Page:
Diana Navarro loves to code, and she's not afraid to admit it. But the 18-year-old Rutgers University computer science major knows she's an anomaly: Writing software to run computer programs in 2014 is -- more than ever -- a man's world.
"We live in a culture where we're dissuaded to do things that are technical," Navarro said. "Younger girls see men, not women, doing all the techie stuff, programming and computer science."
Less than one percent of high school girls think of computer science as part of their future, even though it's one of the fastest-growing fields in the U.S. today with a projected 4.2 million jobs by 2020, according to the federal Bureau of Labor Statistics.
This week Google, with a driverless car and Web-surfing eyeglasses under its belt, has given The Associated Press an early look at how it's trying to change the gender disparity in its own workforce, and in the pipeline of potential workers, by launching a campaign Thursday called "Made with Code."
The initiative begins with an introductory video of girls -- silly, serious and brave -- meeting President Obama, painting over graffiti and goofing around. The narrator says: "You are a girl who understands bits exist to be assembled. When you learn to code, you can assemble anything that you see missing. And in so doing, you will fix something, or change something, or invent something, or run something, and maybe that's how you will play your bit in this world."
A website features female role-model techies who write software to design cool fabrics or choreograph dances. There are simple, fun coding lessons aimed at girls and a directory of coding programs for girls. The search giant is also offering $50 million in grants and partnering with Girls Who Code, a nonprofit launched in 2012 that runs summer coding institutes for girls, including the one that helped focus Navarro's passion for technology.
A preview test run of Google's online coding lessons this week was deemed "awesome" by Carmen Ramirez y Porter, 11. "It's not very complicated. It's easy and fun and really cool to see how it turns out when you finish," she said.
National Center for Women & Information Technology CEO Lucy Sanders, a leading advocate for women in computer sciences, sees the Made With Code initiative as a pivotal moment in what has been a long-term challenge of getting more girl geeks growing up in America.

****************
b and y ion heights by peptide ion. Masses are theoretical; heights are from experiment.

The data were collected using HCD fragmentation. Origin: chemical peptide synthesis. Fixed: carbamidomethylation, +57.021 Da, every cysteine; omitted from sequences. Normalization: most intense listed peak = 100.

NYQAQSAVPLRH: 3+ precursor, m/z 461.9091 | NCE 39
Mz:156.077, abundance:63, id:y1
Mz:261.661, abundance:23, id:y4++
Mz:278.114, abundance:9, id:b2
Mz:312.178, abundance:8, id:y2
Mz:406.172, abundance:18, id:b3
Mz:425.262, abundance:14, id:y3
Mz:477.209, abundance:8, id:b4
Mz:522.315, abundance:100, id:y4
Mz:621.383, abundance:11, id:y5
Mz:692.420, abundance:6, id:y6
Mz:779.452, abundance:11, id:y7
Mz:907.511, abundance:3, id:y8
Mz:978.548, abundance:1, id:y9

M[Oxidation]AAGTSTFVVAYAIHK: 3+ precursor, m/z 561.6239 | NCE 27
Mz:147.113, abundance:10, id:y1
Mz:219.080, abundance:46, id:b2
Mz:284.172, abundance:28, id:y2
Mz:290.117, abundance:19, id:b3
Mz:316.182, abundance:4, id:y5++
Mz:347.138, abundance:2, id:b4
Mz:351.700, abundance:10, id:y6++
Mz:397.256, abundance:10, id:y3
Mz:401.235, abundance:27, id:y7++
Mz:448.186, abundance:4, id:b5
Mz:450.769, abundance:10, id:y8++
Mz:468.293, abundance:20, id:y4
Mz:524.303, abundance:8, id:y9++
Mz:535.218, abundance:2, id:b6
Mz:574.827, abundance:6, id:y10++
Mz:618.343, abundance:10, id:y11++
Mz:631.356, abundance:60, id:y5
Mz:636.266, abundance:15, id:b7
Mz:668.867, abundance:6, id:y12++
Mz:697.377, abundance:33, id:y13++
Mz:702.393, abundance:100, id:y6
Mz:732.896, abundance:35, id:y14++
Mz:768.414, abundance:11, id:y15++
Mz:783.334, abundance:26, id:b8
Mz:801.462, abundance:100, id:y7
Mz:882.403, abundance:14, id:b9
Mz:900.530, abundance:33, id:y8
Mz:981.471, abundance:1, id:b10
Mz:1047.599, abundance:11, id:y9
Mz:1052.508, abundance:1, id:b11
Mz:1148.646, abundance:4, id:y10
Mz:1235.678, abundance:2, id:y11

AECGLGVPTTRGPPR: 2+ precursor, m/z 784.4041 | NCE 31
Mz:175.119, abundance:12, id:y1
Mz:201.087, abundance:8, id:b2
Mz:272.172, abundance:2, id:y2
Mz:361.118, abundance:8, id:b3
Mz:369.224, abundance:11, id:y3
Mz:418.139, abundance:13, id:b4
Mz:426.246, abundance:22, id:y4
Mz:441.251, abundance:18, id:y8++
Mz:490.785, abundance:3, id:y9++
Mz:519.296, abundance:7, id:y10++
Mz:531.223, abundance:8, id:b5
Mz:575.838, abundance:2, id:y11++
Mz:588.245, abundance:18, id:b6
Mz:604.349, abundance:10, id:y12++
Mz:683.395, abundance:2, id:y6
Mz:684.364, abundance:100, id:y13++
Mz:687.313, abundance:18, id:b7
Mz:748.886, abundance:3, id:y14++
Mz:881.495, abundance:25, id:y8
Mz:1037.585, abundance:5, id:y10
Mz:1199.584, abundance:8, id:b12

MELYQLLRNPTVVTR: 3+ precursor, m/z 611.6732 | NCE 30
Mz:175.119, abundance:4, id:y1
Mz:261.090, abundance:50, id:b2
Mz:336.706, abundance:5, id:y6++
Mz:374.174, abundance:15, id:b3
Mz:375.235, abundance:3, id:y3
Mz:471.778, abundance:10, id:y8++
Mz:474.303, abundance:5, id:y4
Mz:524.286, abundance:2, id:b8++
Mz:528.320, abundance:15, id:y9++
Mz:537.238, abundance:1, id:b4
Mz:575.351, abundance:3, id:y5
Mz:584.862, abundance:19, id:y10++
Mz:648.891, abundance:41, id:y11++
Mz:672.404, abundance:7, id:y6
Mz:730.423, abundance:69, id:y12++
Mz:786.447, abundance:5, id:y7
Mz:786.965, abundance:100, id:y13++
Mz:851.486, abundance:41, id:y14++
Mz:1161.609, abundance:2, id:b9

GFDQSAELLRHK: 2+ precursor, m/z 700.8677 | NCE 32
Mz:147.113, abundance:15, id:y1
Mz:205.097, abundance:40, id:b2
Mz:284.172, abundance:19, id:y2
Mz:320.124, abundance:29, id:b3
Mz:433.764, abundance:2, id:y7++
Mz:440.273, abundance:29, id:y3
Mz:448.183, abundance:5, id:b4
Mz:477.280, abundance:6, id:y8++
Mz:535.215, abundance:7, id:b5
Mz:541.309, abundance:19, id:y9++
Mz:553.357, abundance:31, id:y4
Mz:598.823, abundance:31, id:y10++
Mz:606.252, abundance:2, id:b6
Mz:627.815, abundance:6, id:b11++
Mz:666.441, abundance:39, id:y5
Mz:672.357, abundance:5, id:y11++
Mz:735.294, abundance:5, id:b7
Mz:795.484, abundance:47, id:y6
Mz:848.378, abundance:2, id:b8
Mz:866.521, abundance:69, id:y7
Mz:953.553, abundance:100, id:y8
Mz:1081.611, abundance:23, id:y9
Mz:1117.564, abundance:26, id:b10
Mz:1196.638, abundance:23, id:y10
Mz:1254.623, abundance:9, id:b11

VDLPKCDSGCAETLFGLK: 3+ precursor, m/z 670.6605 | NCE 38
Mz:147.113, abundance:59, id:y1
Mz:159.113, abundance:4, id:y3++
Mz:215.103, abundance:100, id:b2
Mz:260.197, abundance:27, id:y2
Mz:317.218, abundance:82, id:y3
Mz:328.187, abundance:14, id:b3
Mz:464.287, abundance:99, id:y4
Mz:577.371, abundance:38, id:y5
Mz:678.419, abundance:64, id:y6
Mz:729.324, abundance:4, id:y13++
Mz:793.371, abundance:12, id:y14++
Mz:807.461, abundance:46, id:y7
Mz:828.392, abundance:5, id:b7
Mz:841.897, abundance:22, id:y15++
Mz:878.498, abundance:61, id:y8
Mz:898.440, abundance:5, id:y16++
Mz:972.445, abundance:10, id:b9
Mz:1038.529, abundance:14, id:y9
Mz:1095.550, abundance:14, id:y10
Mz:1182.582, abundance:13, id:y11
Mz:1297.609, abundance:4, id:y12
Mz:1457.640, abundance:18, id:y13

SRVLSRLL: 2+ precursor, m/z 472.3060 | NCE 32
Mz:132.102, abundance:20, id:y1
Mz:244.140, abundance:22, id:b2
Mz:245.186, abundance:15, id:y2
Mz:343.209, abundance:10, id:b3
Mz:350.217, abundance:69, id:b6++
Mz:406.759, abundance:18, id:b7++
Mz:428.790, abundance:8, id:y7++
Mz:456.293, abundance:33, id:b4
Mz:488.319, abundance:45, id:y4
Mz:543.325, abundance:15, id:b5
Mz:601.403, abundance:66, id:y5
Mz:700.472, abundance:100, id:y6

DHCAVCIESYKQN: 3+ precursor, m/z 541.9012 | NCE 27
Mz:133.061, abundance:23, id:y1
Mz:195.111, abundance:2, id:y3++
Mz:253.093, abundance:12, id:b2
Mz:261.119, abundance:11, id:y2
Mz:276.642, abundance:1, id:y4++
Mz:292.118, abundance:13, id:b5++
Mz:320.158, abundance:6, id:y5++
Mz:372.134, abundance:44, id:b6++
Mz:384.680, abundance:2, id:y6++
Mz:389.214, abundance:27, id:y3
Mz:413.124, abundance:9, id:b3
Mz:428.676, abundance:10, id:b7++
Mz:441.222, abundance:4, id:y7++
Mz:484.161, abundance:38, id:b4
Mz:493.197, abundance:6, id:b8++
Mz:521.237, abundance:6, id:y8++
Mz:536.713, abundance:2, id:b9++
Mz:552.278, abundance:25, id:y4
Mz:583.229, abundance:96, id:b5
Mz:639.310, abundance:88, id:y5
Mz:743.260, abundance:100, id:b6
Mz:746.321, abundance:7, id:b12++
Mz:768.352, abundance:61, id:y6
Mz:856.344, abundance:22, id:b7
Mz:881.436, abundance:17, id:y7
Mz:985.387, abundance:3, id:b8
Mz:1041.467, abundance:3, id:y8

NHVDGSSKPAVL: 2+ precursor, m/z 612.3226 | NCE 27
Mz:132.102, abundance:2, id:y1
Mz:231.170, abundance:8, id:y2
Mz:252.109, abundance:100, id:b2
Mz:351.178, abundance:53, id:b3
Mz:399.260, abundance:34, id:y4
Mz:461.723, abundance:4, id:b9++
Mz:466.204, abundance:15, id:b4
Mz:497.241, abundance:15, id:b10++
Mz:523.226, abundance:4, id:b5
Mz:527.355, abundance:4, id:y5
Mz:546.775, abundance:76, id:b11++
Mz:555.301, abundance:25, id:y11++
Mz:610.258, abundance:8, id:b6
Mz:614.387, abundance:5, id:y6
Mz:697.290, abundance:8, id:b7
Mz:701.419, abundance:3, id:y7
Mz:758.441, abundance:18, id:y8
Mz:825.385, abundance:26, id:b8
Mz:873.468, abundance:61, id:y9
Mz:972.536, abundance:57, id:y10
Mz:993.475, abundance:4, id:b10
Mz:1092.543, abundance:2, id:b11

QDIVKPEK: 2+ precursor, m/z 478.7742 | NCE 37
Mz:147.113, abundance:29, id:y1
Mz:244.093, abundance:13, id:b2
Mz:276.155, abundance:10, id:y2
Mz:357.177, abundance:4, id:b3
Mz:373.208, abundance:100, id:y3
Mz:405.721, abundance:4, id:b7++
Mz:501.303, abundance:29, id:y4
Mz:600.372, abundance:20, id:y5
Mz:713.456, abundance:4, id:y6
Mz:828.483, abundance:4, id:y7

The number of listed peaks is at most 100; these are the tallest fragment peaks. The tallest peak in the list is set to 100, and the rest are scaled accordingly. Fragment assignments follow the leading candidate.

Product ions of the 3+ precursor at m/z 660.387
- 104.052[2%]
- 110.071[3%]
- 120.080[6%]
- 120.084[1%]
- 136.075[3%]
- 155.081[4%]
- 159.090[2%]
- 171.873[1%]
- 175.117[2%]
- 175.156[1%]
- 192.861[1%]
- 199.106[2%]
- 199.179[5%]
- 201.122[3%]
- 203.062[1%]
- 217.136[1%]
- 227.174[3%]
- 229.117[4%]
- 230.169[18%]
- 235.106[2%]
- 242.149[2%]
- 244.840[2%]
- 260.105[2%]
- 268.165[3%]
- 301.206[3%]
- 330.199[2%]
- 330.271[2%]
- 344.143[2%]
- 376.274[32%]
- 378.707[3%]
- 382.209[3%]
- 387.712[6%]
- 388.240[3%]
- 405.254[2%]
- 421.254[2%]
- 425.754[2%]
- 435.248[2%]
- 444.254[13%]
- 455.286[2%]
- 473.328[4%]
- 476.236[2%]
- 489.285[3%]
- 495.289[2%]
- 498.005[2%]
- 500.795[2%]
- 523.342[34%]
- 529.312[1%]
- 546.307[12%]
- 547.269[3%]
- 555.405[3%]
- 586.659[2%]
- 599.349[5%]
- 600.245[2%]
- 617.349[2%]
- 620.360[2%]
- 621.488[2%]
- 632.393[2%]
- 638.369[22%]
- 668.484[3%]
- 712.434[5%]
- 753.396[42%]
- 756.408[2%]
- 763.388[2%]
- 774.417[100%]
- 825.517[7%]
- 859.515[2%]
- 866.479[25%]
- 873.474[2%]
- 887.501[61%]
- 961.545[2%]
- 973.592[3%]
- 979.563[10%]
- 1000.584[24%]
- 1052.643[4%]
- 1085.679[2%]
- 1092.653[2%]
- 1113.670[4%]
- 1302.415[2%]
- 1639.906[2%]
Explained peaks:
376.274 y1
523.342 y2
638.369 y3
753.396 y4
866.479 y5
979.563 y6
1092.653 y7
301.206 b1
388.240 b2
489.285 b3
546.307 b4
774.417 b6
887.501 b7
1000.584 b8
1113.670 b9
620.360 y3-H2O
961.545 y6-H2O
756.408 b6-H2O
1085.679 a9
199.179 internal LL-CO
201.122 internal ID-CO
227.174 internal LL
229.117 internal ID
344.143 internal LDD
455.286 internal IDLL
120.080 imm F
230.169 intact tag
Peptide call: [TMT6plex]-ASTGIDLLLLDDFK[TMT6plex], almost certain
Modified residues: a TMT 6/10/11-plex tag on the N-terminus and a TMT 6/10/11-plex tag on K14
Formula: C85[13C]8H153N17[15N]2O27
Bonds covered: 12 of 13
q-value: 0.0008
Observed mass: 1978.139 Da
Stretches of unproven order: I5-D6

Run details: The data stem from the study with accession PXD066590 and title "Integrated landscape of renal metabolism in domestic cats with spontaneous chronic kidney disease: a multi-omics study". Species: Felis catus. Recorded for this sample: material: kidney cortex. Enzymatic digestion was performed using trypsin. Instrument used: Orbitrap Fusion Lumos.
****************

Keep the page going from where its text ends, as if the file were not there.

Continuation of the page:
"It used to be that as a computing community we didn't really talk about gender issues. But now we're really pulling together, from corporations and startups to nonprofits and universities," Sanders said. "I'm very optimistic." (continued...)
© 2014 Associated Press under contract with NewsEdge. All rights reserved.
Posted: 2014-07-03 @ 7:09am PT
@Bhagyashri: Good for you!!
I started working for a company in the computer industry many, many years ago while I was still in college and have always realized what a great opportunity it has been. True, there aren't as many women in the computer industry as men, but that's not because of discrimination, it's a lack of interest on the part of girls and women who choose other paths.
Posted: 2014-07-03 @ 6:54am PT
PROUD TO BE A GIRL......
Posted: 2014-06-20 @ 12:08pm PT
I checked out the Made With Code website and looks pretty interesting. You can even code your own 3d printed bracelet (awesome right!). I think this may be a great tool to get kids involved in computer science. Online courses are another great direction for (older) kids to go. Heres a link to LearnToProgram's membership, it's even half off for the first month! https://learntoprogram.tv/course/ultimate-monthly-bundle/?coupon=EMAIL414&src=eb